Introducing LSAT Logical Reasoning – The Terrain
A study of arguments should be part of any LSAT preparation course.
To learn about our full-length LSAT Preparation Courses see:
(To learn about our new “LSAT Logic Course”) see:
Introduction – What Skills Does The LSAT Test?
The LSAT is a test of reading and reasoning in context. Your reading and reasoning skills will tested in the broad contexts of:
– LSAT Logical Reasoning
– LSAT Logic Games
– LSAT Reading Comprehension
The Format Of Logical Reasoning
Logical Reasoning consists of two of the four scored sections on the LSAT. Each section will have approximately twenty-five questions. For this reason many people say that “Logical Reasoning” is fifty percent of the LSAT. No, reading and reasoning is one hundred percent of the LSAT.
Part I – Nature Of The Stimulus – Mostly Premises and Conclusions Which Equal Arguments
Most of the questions are based on “arguments”. What does LSAT mean by the word argument? According to LSAT arguments are:
“… sets of statements that present evidence and draw a conclusion based on that evidence.”
Now, a bit of vocabulary:
Premises: The statements that present evidence, which are offered as justification for the conclusion, are called “premises”.
How does one identify premises? What is the language of “Premise Indicators”?
Words like “because”, “since”, “for the reason that”, etc., do indicate justification. For that reason they are often indicative of “premises”.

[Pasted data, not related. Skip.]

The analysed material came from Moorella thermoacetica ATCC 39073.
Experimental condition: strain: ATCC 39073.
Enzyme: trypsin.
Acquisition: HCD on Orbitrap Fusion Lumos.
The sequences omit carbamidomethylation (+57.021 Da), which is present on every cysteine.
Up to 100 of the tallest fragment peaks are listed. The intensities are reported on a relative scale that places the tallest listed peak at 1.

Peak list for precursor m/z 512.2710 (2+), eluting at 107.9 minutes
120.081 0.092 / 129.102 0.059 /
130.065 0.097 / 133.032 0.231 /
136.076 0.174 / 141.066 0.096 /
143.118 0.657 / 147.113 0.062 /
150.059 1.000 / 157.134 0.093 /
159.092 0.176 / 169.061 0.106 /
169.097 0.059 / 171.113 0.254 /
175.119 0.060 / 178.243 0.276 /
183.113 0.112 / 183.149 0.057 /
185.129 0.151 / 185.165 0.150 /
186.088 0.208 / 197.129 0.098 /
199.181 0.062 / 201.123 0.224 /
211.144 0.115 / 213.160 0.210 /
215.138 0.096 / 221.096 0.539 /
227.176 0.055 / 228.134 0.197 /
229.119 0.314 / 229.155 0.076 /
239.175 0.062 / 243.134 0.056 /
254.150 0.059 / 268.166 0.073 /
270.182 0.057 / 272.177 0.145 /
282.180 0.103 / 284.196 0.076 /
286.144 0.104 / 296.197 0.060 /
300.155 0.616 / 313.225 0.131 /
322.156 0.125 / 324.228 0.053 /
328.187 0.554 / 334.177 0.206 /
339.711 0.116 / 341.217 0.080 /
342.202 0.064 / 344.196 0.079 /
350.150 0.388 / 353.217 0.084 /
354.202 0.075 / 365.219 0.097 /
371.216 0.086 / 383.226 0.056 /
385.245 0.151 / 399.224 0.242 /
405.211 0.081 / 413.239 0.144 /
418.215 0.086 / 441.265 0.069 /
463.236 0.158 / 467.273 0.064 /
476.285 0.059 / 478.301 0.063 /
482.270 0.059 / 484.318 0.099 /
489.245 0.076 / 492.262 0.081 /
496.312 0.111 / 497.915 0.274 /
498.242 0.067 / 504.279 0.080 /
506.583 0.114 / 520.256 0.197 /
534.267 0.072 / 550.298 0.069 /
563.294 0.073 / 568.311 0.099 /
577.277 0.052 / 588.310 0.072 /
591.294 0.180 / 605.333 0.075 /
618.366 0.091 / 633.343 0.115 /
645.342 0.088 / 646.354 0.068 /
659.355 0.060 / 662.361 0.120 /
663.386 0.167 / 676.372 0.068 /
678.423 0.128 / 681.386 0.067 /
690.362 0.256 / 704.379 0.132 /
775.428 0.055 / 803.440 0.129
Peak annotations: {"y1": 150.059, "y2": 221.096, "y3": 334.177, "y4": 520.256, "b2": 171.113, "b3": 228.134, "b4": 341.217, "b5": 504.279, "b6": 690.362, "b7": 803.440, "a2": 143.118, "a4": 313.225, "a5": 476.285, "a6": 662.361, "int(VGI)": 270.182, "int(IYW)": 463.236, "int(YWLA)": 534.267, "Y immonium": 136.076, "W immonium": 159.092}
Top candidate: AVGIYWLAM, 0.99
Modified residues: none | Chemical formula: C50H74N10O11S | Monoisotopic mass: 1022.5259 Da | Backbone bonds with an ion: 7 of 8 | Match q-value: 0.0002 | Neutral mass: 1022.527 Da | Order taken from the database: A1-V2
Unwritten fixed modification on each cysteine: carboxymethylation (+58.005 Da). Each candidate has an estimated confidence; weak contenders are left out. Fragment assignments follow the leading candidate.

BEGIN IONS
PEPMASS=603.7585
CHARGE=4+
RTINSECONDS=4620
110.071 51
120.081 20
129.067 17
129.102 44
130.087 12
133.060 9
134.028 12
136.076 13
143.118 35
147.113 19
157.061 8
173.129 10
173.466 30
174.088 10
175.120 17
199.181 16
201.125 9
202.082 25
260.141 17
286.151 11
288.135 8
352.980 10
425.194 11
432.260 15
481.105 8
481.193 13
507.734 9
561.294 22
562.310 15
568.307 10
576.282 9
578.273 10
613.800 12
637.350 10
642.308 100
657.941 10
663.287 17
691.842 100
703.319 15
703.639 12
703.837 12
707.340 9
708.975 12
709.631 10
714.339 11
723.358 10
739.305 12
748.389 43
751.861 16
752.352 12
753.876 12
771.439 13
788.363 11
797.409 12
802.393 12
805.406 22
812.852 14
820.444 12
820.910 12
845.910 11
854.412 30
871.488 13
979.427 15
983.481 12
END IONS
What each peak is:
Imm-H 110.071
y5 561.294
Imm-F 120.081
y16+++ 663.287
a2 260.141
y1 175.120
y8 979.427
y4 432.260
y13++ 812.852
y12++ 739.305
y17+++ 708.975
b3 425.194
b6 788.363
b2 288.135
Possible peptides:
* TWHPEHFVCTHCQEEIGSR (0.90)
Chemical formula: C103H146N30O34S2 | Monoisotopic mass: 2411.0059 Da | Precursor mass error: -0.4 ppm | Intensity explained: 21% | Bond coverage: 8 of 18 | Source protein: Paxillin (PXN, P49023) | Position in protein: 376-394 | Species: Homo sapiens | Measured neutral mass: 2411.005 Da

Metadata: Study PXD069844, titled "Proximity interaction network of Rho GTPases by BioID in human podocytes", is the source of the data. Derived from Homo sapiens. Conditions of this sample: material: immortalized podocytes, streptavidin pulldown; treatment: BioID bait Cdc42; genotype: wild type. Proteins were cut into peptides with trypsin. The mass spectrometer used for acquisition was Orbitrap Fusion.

On the LSAT, all “premises” are offered as being true. There is no attempt to justify or support them. Hence, when answering LSAT questions, one must assume that premises are true.
Conclusion: The main point – the position that the “premises” are in support of is called the “conclusion”.
How does one identify a conclusion? What is the language of “Conclusion Indicators”?
Words like “hence”, “therefore”, “thus”, “it follows that”, etc., indicate a “conclusion”. For this reason they are often “conclusion indicators”.
(A word of caution: since arguments can have multiple conclusions, a “conclusion indicator” may not be an indicator of the main conclusion! It may be an indicator of an intermediate conclusion. An intermediate conclusion could be a premise for a main conclusion.)
In contrast to “premises”, “conclusions” are not assumed to be true. They are offered as being somehow justified by the “premises”.
Getting A Bit Ahead Of Ourselves For The Moment – Two Additional Points About “Premises” and “Conclusions”
First – it is a mistake to think that the “conclusion” or “premises” appear in any particular location in an argument. For example, although the “conclusion” is often at the end, it doesn’t have to be.
Second – arguments may have more than one conclusion. The first conclusion may actually operate as the a premise for a second conclusion.
The extent to which the “premises” justify the “conclusion”, is NOT ASSUMED, but is open to challenge.
It is the analysis of the relationship between the premises and the conclusion that is at the heart of most of these questions. LSAT calls this the process of evaluating: